In my 40 years as an education reporter, I have been helped by more people than I can name here, but I owe my career to one man, Samuel Halperin.
Two related stories on following one’s heart and intuition.
A few days ago I received a letter from an experienced teacher in an eastern state that recalled Yogi Berra’s observation, “Deja vu all over again.” Her story brought to mind the treatment that caused my older daughter, a talented teacher, to leave the profession, and it makes me grieve for students, teachers and the institution of public education.
The Times has learned that Whom has passed away after a long, lingering illness.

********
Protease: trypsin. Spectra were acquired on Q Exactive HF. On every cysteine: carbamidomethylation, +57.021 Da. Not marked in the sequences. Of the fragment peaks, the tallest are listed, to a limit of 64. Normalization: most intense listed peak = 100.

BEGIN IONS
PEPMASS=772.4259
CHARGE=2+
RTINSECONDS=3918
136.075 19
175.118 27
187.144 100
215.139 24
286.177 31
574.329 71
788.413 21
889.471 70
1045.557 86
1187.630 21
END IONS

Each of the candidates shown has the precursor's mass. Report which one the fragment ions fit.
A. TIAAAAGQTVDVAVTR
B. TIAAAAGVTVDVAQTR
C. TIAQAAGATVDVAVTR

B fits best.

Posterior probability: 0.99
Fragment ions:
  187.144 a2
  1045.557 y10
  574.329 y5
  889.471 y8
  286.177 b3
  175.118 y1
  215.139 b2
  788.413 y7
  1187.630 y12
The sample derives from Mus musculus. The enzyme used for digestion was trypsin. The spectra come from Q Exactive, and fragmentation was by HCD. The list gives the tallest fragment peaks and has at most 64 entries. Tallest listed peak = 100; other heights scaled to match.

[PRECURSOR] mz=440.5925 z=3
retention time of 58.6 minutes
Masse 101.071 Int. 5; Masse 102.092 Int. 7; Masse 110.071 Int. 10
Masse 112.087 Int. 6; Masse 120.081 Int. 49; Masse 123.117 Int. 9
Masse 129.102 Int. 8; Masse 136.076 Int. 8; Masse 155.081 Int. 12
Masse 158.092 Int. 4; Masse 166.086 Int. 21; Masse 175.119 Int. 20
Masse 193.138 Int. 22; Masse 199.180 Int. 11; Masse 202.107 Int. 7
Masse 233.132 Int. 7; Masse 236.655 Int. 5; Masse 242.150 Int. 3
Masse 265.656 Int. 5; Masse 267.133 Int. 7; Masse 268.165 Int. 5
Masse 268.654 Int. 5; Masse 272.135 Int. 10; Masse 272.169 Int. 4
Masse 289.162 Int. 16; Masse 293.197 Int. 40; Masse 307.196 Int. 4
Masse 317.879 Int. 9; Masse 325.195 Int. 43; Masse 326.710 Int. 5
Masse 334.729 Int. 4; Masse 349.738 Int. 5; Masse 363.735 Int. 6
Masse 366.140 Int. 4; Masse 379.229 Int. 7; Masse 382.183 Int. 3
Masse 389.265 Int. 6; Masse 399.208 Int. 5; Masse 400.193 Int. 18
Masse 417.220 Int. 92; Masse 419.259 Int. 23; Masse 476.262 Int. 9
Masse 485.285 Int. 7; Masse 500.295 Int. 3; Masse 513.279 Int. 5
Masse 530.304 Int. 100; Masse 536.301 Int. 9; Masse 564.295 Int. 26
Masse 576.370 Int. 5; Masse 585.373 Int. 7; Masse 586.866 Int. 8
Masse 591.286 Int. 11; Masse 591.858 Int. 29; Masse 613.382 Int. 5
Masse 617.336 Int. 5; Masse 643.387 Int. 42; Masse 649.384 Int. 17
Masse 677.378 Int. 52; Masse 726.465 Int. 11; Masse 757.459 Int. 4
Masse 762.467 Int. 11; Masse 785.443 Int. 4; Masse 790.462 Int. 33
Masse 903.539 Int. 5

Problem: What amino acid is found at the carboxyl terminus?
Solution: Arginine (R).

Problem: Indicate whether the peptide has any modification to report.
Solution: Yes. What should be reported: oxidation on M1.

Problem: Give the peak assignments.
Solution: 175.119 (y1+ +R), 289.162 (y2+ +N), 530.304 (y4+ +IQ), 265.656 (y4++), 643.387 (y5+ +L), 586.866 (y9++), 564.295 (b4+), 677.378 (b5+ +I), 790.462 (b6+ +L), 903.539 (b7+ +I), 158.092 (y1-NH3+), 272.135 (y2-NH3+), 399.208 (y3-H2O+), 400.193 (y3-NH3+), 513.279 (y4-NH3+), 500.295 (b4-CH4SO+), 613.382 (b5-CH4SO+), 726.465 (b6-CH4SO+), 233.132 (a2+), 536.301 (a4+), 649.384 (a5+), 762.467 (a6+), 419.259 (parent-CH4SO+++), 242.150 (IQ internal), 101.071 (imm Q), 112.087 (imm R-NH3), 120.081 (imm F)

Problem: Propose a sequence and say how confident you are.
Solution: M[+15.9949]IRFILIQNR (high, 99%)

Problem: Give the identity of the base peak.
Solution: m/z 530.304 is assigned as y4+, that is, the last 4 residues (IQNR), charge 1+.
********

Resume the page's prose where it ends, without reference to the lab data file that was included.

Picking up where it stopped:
Lots of people are now talking–often with passion and intensity–about teaching as a “team sport,” but wishing won’t make it so.
Is there any limit to the hypocrisy of the Washington Post’s Editorial Page? What brings this to mind is the Post’s recent editorial attacking the District of Columbia’s Inspector General, Charles Willoughby, whose work the same editorial writers had praised a year earlier.
It’s the nature of organizations and bureaucracies to close ranks, just as it’s in the DNA of reporters to want more and more information. Add to that mix the factors of self-interest and idealism. When reporters pry, officials withhold, and secrets are leaked, the result can be high drama. But are these supposed ‘secrets’ true, half-true, or false? What are the leaker’s motives–to settle a score, advance his/her own career, or see justice done? It’s up to the reporter to answer those questions before publishing anything. In short, there is an art to leaking and to using leaks in developing a story.